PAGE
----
In light of the preceding two centuries of invasions and warfare and the Mamluk fear of a possible renewal of crusades in the early fourteenth century, the overall Mamluk policy toward a continued western monastic presence in the Holy Land was remarkably enlightened. Some contemporaneous European policies showed much less tolerance towards Jews and Muslims in Spain and other parts of Europe.

This blog draws freely on the paper "Muslim perspectives on the military orders during the crusades" by William J. Hamblin, published in BYU Studies. Illustration Mount Zion, Jerusalem (source)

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Changing Templar significance in Muslim eyes in the 12th century Holy Land

During the early phases of Nur al-Din's and Saladin's rise to power, the Military Orders were apparently not viewed as a special threat. In the latter half of the twelfth century Arab sources recognize the military orders as distinct groups among the Franks.

These sources demonstrate some understanding of the internal organization of the Military Orders. They correctly note that the warrior monks are called "brothers" (Latin fratres = Arabic ikhwa), live in a monastic house (Latin domus = Arabic bayt), and have a special relationship with the pope. But the Orders are not perceived differently than other Frankish soldiers and nobles.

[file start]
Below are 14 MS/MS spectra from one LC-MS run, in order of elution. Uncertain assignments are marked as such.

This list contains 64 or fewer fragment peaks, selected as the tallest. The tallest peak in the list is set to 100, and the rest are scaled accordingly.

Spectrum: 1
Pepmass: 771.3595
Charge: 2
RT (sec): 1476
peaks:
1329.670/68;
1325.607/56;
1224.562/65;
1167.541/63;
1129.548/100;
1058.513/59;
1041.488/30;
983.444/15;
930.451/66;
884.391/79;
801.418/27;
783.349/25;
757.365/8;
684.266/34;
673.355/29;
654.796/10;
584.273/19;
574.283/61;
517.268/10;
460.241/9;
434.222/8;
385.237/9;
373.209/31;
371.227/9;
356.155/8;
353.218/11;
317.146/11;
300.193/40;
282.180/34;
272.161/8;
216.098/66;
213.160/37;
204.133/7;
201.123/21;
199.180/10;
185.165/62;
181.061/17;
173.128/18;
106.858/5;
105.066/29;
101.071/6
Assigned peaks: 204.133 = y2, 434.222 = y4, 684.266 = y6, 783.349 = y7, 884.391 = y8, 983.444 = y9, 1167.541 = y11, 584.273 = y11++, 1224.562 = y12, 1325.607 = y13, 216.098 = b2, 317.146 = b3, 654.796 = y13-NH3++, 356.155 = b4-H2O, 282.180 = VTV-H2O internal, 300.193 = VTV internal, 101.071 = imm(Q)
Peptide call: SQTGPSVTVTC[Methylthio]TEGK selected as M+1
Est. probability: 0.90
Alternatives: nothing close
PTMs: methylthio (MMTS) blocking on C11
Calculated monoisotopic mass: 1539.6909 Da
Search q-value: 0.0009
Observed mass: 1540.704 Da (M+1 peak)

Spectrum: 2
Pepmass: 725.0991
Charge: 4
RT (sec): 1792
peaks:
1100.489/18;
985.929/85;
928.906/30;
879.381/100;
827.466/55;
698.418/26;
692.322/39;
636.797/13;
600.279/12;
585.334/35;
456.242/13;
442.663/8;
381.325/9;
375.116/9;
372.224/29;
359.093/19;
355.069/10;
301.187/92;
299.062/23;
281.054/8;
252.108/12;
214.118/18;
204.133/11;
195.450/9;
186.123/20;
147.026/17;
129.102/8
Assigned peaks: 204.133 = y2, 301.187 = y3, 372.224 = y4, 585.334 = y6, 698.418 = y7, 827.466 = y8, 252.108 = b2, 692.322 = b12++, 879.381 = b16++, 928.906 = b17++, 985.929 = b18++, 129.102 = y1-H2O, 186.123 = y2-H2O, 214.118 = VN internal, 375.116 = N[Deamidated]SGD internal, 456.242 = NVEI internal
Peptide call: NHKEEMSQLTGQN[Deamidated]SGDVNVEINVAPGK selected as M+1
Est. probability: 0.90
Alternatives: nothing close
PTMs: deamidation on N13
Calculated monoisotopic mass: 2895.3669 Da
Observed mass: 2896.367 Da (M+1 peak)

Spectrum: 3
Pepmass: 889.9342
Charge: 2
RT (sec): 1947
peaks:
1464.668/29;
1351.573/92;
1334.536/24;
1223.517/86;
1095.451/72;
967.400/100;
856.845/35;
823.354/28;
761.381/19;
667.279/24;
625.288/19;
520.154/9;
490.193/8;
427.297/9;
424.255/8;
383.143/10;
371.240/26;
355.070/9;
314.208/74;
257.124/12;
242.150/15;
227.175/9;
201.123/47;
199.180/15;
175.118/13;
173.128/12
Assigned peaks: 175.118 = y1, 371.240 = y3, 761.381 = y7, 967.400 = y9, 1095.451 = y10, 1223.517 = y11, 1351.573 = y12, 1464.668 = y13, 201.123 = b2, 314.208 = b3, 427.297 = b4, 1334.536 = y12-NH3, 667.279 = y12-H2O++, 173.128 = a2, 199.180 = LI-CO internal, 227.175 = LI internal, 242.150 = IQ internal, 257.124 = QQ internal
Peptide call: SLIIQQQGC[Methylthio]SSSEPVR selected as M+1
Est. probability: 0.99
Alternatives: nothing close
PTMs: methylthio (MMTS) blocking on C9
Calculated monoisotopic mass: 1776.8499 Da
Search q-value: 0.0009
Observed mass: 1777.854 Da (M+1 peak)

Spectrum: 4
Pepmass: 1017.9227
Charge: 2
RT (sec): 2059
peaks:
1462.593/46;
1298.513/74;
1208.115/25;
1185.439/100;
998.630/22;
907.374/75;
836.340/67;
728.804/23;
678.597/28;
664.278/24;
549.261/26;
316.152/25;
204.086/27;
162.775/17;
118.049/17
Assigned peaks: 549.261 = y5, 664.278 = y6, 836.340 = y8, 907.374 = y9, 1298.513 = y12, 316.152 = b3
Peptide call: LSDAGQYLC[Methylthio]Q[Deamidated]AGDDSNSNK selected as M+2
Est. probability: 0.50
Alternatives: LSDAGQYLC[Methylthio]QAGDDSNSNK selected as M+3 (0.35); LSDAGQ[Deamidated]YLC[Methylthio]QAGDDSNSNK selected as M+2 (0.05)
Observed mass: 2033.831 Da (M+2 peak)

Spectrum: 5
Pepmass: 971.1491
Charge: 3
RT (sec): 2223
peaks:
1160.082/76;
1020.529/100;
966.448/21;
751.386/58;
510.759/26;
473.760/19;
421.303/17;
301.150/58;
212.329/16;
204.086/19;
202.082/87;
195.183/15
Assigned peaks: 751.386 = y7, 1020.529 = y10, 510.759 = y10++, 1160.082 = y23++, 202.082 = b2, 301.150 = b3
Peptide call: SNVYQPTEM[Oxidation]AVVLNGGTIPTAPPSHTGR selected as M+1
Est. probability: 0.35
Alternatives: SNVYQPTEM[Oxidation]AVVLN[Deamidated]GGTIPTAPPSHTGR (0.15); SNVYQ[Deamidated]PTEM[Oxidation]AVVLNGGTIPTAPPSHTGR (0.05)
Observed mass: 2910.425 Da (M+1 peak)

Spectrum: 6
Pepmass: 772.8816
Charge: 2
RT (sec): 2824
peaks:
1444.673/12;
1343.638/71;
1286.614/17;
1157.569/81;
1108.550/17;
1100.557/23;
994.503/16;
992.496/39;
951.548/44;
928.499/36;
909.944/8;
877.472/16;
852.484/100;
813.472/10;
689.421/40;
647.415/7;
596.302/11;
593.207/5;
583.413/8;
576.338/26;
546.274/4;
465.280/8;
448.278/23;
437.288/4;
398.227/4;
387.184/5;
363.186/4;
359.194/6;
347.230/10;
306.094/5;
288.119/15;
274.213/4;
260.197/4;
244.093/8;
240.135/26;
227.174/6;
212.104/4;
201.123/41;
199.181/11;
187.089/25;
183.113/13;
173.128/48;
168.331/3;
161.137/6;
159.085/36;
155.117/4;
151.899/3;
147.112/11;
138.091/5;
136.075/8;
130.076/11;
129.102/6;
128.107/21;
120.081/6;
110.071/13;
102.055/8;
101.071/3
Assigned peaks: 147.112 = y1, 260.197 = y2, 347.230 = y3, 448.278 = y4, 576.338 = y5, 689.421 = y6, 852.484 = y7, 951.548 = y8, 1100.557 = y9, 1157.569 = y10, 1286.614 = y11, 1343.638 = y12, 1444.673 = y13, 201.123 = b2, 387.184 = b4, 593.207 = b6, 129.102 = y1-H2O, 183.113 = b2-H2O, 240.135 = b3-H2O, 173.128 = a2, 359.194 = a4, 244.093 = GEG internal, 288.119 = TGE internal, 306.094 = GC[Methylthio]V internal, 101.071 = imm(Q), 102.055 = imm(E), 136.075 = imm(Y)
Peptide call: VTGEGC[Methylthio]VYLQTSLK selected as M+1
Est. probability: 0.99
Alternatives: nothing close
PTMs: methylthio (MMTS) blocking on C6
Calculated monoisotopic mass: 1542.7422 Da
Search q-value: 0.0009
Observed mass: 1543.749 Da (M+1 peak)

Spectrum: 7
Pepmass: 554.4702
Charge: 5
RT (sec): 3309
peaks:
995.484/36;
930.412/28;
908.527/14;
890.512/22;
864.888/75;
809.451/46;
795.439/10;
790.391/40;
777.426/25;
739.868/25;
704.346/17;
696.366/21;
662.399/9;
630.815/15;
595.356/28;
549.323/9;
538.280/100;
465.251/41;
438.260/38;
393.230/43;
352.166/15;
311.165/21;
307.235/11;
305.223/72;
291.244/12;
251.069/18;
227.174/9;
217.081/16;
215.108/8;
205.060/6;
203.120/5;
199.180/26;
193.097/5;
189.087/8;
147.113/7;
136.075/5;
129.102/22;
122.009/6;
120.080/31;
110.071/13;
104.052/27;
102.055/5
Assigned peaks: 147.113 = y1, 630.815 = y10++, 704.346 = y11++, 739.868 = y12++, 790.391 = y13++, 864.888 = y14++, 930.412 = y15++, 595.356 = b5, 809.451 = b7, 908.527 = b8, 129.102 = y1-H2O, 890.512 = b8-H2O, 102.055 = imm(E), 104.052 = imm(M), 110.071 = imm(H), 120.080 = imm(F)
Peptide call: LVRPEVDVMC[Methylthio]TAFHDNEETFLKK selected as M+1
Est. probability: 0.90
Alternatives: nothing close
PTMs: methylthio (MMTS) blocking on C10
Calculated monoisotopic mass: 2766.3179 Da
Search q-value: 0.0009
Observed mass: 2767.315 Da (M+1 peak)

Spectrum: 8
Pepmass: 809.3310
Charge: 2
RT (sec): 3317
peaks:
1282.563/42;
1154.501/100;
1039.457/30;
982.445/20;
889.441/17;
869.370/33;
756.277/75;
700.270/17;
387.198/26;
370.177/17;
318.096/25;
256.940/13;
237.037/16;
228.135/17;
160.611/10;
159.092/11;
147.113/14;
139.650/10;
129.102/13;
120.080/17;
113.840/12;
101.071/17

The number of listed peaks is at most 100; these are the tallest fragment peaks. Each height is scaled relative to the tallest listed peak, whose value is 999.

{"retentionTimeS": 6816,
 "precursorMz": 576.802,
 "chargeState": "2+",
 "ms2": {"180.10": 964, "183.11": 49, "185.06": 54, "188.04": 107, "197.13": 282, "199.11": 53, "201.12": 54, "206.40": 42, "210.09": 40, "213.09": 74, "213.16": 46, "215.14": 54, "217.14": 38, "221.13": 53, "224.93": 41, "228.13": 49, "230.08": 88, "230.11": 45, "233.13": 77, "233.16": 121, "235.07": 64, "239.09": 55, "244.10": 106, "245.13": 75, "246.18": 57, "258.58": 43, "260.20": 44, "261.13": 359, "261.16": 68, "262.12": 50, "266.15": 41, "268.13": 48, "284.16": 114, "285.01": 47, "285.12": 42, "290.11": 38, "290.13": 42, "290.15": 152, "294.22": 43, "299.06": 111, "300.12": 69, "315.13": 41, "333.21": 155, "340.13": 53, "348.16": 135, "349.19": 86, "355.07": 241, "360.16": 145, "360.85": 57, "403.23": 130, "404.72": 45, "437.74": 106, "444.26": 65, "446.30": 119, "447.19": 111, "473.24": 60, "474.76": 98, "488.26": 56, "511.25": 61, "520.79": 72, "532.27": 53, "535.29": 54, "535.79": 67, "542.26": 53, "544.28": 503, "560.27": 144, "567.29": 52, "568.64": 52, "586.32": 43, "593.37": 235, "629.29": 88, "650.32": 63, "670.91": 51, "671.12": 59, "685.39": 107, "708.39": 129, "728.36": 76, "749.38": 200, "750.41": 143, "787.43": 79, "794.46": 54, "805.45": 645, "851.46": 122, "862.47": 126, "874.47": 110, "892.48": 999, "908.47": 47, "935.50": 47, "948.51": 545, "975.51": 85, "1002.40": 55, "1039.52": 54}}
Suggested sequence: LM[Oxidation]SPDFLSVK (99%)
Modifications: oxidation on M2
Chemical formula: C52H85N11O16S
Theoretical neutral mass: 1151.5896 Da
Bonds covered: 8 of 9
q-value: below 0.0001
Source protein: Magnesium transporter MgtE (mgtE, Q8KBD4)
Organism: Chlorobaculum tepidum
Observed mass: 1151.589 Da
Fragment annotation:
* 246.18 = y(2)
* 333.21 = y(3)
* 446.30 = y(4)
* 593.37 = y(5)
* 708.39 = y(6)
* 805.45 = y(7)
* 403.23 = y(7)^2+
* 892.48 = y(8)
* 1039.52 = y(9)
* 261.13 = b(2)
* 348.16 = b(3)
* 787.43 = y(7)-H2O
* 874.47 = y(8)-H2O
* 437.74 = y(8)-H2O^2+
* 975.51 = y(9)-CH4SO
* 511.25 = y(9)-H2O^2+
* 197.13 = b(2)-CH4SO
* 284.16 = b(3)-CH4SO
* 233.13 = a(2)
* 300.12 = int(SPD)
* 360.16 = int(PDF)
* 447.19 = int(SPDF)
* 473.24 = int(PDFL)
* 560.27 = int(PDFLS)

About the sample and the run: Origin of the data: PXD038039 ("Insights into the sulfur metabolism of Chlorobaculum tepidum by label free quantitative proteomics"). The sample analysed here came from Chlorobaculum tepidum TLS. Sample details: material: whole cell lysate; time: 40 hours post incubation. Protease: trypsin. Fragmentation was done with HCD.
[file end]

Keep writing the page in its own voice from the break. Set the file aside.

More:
The nature of Arab views of the orders during this period is reflected in the treatment of captive knights,  which can be contrasted with Saladin's later treatment of the knights of the Orders after the battle of Hattin (July 1187) (...). On June 18, 1157, the Grand Master of the Templars Bertrand of Blanchefort was captured by Nur al-Din, along with eightyseven knights near Banyas. He and his knights were held to ransom like any other Frankish warriors and were released in May 1159 through intervention of Manuel, emperor of Byzantium. Two decades later in 1179, the situation was still much the same. (....) For this study it is important to note that in 1179, a mere eight years before the battle of Hattin, Saladin was still willing to release the Templar Grand Master for an appropriate ransom.